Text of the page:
Is Pinkie Pie An Ethical Hedonist?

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Element of Laughter. Crazy. True Party Pony. Just being Pinkie Pie. These things, and more, have been said about everyone’s favorite pink party pony, Pinkie Pie. But can we add ethical hedonist to that list?

“Nature has placed mankind under the governance of two sovereign masters, pain, and pleasure. It is for them alone to point out what we ought to do, as well as to determine what we shall do” –Jeremy Bentham, An Introduction to the Principles of Morals and Legislation

If there is anything that Pinkie Pie is known for, it’s for throwing parties. We all know, however, that there is a lot more to her than just being a party-freak. As established in “Cutie Mark Chronicles”, and reinforced by a certain song, Pinkie Pie seems to have the goal of trying to make everypony happy as the purpose of her life. While it is a rather nice sentiment, is it possible this goal of part of a larger philosophy of life? Well, if it is, then Pinkie Pie is in rather good company, because it sounds rather similar to the idea of ethical hedonism.

What is hedonism?

The first thing that people probably think of when they hear the word hedonist is someone who is indulgent beyond belief. They just gorge on food, drink, and whatever other pleasures they can get their hands on. And in some sense Pinkie Pie does seem to indulge in this; her diet does seem to primarily consist of baked goods after all. But in philosophy, hedonism means something else completely. In simplest sense, hedonism is the belief that pleasure is the only intrinsic good while pain is the only intrinsic bad. Other things can have value, but said value is only instrumental; their value is only important in relation to their ability to increase pleasure or decrease pain.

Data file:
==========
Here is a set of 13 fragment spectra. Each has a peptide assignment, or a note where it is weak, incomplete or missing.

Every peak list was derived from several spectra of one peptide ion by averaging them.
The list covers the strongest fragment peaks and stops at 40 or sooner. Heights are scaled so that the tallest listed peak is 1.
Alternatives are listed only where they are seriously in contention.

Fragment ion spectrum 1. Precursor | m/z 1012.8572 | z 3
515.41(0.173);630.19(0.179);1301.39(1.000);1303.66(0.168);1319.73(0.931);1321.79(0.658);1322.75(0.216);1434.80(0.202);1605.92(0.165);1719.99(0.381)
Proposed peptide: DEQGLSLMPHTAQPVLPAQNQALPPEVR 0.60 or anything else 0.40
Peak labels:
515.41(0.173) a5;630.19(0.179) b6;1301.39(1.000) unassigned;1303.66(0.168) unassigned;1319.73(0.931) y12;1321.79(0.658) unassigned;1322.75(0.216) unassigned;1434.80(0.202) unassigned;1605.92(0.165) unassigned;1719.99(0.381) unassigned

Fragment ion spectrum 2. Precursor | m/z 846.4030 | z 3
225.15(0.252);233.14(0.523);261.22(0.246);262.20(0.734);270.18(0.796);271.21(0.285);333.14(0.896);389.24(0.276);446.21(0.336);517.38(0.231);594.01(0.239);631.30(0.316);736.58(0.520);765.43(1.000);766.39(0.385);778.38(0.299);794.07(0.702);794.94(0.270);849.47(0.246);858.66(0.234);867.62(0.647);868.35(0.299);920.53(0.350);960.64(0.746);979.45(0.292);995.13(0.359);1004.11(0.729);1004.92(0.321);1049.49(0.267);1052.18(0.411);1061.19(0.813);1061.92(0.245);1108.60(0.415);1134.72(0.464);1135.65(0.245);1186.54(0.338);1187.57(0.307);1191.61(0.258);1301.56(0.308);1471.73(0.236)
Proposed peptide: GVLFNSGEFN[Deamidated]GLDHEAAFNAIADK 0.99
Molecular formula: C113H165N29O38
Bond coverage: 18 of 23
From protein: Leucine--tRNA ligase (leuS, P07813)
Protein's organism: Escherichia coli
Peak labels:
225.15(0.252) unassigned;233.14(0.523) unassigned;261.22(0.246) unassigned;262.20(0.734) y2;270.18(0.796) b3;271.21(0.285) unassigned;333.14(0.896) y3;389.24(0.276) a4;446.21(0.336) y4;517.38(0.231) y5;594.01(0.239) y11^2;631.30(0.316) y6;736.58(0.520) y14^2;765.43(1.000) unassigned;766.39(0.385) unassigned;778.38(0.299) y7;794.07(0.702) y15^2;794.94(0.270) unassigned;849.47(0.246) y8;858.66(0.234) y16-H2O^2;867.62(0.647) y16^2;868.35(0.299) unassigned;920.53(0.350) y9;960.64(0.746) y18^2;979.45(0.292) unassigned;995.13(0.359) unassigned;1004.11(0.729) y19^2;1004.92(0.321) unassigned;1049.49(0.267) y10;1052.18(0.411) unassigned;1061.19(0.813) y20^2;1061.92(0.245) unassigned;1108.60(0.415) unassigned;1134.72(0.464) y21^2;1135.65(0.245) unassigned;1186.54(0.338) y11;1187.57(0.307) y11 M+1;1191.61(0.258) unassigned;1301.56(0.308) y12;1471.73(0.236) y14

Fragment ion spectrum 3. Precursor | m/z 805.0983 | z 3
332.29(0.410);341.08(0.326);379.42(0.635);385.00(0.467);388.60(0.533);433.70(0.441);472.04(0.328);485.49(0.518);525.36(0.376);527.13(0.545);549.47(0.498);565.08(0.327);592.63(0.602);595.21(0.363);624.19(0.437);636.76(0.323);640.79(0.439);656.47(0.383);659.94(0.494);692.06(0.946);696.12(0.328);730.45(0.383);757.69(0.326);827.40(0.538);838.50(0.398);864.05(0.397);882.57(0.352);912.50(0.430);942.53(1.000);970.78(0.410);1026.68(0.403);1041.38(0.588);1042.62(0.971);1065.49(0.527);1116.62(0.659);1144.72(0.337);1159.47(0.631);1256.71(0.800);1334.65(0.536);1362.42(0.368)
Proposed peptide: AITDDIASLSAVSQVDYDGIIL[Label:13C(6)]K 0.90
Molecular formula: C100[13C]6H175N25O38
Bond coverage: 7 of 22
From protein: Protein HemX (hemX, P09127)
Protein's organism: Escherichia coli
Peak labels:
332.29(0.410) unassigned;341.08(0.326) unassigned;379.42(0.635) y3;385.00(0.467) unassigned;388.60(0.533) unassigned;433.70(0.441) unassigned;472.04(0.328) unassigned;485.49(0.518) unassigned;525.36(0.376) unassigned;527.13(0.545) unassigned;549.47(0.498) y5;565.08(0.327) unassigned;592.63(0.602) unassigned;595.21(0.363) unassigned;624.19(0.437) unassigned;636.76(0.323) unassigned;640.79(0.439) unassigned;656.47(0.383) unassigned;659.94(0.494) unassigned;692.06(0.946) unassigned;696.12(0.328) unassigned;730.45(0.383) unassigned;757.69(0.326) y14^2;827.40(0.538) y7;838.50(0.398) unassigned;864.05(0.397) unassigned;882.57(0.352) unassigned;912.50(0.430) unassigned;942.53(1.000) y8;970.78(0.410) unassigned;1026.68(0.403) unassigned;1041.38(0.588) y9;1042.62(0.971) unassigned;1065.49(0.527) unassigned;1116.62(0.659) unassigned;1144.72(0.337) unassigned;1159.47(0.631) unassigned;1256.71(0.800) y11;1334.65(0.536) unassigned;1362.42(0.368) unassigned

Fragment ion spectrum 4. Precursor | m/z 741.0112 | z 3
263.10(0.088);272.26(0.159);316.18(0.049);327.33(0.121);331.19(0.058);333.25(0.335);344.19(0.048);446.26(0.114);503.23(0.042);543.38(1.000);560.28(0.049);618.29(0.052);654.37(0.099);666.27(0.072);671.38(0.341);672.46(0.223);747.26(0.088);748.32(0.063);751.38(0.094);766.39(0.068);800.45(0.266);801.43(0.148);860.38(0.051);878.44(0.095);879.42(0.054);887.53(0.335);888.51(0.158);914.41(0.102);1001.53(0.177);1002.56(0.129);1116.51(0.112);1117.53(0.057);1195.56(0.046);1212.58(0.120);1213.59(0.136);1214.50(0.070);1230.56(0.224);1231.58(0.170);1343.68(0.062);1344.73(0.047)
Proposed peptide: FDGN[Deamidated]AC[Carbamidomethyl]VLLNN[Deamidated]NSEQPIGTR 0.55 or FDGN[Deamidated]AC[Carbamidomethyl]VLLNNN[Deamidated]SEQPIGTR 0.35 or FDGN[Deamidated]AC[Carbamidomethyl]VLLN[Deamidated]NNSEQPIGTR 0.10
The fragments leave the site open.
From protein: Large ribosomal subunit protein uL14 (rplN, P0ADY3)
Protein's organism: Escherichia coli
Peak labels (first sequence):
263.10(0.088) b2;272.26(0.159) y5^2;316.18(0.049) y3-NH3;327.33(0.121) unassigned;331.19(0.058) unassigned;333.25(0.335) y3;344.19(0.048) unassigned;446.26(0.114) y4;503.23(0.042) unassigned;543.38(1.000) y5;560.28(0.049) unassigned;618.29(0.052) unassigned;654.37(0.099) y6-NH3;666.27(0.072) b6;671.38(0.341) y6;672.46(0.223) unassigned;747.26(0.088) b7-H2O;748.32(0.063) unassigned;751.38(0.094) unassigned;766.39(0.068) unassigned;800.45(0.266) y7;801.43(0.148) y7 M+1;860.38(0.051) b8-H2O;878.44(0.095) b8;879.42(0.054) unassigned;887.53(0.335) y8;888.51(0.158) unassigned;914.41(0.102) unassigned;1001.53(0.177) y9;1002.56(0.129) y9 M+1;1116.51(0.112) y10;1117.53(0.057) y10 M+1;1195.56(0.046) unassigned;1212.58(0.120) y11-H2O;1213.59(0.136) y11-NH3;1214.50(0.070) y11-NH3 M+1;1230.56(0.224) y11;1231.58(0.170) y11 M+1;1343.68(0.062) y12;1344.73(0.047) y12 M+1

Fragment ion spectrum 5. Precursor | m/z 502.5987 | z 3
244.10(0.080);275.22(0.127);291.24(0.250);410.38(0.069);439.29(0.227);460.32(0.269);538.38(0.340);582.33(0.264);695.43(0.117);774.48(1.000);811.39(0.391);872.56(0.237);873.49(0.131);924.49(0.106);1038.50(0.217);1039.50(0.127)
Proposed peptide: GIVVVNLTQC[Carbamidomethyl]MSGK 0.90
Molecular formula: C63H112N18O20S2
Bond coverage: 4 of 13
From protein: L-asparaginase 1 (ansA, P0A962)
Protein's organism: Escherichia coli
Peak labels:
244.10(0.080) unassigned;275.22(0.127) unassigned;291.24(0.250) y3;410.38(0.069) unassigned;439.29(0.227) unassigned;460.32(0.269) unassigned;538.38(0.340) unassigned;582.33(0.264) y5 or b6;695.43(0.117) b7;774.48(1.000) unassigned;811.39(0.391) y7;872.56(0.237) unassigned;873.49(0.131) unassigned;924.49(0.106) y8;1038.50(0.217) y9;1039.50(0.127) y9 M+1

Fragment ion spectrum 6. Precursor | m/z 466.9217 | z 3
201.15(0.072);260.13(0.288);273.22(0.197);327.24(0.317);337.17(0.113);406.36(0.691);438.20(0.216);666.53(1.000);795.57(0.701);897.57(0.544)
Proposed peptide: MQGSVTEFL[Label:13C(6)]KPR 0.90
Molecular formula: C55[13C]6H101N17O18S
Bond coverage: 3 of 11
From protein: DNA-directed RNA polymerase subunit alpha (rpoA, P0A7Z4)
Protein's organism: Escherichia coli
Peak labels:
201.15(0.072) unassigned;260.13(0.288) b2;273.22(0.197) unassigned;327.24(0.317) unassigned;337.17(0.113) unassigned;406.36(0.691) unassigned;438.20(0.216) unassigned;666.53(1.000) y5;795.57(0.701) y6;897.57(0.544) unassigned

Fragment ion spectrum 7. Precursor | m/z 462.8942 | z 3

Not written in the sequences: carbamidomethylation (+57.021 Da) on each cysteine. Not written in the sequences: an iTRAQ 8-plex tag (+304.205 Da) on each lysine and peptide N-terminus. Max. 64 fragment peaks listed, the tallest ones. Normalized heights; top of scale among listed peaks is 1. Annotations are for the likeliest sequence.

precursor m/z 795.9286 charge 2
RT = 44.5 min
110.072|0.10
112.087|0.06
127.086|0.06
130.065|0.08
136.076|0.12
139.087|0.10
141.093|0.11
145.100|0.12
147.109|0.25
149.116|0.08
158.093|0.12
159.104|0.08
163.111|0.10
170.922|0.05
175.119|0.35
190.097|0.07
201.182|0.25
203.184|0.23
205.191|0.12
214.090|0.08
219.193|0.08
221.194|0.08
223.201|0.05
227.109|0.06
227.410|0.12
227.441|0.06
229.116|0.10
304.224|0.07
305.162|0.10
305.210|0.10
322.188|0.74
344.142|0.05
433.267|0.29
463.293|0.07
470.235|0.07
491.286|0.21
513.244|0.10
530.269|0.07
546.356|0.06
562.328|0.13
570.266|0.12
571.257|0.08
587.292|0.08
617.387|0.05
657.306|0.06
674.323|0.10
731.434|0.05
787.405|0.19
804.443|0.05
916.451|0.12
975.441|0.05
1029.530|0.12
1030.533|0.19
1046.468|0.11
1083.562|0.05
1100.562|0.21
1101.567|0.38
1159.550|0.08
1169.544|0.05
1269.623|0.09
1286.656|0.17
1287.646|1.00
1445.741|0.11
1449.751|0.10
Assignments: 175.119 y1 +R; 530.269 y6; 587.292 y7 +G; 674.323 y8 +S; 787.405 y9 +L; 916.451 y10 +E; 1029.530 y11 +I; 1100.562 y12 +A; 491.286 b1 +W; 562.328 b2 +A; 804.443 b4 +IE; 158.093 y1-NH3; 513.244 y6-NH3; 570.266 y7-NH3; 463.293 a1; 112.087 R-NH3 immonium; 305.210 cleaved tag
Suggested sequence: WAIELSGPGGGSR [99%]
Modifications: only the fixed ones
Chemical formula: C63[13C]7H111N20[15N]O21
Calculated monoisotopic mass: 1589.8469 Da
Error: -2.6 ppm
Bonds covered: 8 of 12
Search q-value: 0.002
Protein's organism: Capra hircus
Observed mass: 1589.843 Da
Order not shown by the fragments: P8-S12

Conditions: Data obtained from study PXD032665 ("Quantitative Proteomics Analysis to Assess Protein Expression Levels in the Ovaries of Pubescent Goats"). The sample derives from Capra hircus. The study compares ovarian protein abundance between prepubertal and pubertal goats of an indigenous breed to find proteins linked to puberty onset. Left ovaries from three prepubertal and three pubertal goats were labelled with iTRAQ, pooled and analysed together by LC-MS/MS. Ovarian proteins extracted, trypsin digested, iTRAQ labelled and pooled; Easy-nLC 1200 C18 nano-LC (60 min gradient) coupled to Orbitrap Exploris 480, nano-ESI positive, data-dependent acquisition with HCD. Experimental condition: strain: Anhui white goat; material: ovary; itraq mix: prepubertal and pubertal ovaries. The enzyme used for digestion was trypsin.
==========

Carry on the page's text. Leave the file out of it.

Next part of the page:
As a philosophy, hedonism has a rather long history, ranging from the ancient Greeks in the form of the Cyrenaic school and Epicureans to more modern renditions such as Jeremy Bentham and John Stuart Mill in the form of utilitarianism. If interested in reading more on these, I’ll have some links at the end. For now, we’re just going to focus on a few core ideas of a modern sense of ethical hedonism, which draws primarily from the more utilitarian style:

  1. Pleasure is the primary or only intrinsic good; pain the primary or only intrinsic bad.
  2. The right action is one that produces the greatest happiness for all concerned.
  3. Everyone’s happiness is of equal value

You may notice that there is no definition of pleasure here, which is actually one of the common issues of hedonistic philosophies. While all of them would generally agree that over-indulging in short-term pleasures, such as eating, is bad as it causes long-term pains, such as weight issues, there is some fuzziness on everything else. Still, for the sake of this discussion we can probably get away with a vague concept of just the feeling or sensation of happiness, a state of well-being, etc.

There is one thing that tends to be specified, however, as being important in some sense or another; friendship. Epicurus was especially vocal about the importance of friendship and companions in creating happiness, and most hedonistic philosophers would agree friendship has a very strong instrumental value. Mainly mentioning this since, well, we are talking about Friendship is Magic.

Pinkie Pie and Ethical Hedonism

So now that we’ve briefly covered what hedonism is, let’s relate it to Pinkie Pie. As already mentioned, there is quite a bit of support behind the idea that Pinkie Pie places happiness as an important thing.

First, the “Cutie Mark Chronicles” gives us her backstory. Living on a rock farm with her family was not a happy existence for Pinkie Pie; no talking, no smiling. When the Sonic Rainboom occurred, the sheer beauty of the thing poofed up her hair and made her feel a joy she never felt before. More importantly, it made her want to share that happiness, leading her to throw a party to make her family happy as well and getting her cutie mark.

Second, there is the episode “A Friend in Deed” and the “Smile Song”. The song itself was prompted by a conversation where she discusses how everyone is her friend and she loves to make her friends smile. And the song, well, it’s all about how she loves to make ponies happy. Kind of self-explanatory, no? The episode itself was about Pinkie Pie relentlessly going all out trying to make Cranky Doodle Donkey happy.